Expect liberals to continue trying to delegitimize Trump’s victory, despite repeated failure. The only thing that changes in liberals’ long-term effort is their motivation: It now switches from election strategy to survival’s necessity. Simply: If liberals cannot effectively undermine Trump’s presidency, they risk losing far more than November’s election.
The over-reported prospect of an Electoral College rebellion against Trump came and went. It became another opportunity to add insult to liberals’ injury; Clinton’s electoral vote defeat margin swelled, as she wound up suffering more “faithless electors” than Trump did. However, while this was the most focal of their efforts, it was far from the only one.
The post-election press has reverberated with liberals’ wishful thinking that by delegitimizing Trump, they can define away their own failures.
The Washington Post has served as a prime vintner of the left’s sour grapes. On December 7, it published a piece by Clinton’s former communications director that raised the racist charge once more: “I don’t know whether the Trump campaign needed to give a platform to white supremacists to win. But the campaign clearly did, and it had the effect of empowering the white-nationalist movement.”
Not content with rehashing liberals’ racist libel, the Post found room for former Clinton campaign chairman John Podesta to blame defeat on the FBI and Russia a week later: “Comparing the FBI’s massive response to the overblown email scandal with the seemingly lackadaisical response to the very real Russian plot to subvert a national election shows that something is deeply broken at the FBI.”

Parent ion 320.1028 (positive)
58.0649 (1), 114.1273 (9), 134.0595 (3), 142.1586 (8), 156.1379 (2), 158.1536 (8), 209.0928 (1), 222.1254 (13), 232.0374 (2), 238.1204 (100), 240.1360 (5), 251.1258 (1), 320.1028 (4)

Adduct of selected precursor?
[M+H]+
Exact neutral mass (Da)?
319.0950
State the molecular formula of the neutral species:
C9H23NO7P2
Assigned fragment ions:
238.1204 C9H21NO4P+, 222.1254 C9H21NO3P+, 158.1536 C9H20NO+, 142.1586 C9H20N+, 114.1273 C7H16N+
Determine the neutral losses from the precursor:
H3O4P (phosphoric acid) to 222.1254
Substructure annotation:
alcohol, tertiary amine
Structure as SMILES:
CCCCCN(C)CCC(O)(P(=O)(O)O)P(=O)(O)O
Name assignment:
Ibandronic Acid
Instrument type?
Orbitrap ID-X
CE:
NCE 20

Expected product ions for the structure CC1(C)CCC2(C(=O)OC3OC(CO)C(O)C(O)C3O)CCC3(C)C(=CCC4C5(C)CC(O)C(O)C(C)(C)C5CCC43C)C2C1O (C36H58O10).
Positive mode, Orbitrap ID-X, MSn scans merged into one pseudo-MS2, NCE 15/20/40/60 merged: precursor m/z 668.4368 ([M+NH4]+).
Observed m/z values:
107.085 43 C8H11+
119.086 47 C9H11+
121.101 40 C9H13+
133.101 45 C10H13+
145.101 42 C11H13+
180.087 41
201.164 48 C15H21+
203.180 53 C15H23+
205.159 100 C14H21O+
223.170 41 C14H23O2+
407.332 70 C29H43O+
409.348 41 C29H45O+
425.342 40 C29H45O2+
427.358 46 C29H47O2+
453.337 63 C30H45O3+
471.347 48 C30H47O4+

Capping off the left’s “Trumper tantrum” was MSNBC host Chris Hayes who explained what the left has been, and intends to continue, doing: “Isn’t the answer here that sustained efforts at total delegitimization, no matter how deranged, is actually the path back to power?”
Before the election, once liberals took Trump’s candidacy seriously, there were concerted attempts to delegitimize it. Not the first, but certainly the most notable, was Clinton’s own unguarded comment about putting “half of Trump’s supporters into what I call the basket of deplorables.” However, their delegitimizing efforts went well beyond this.
Before the election, liberals tried to attach Trump’s candidacy to the alt-right movement. Obama and a host of White House surrogates also expressly declared Trump unqualified for the presidency.
After the monumental upset, the left shifted their tactics but not their delegitimizing strategy. They labeled the Electoral College arcane and archaic, blaming it for thwarting Clinton’s popular vote lead. They also supported targeted recounts by third party candidate Jill Stein.
None of their many efforts proved to be any more successful — or any less transparent — than their “faithless elector” gambit. But still liberals have kept them coming. And they will continue to — even when there is nothing more to contest. They will, not just because liberals “cannot help themselves,” but because liberals are now desperately trying to save themselves.
Delegitimizing Trump started as an electoral strategy but has now become a survival necessity. Without reversing the political dynamics that elected Trump, liberals risk seeing these merging with even stronger congressional and state ones.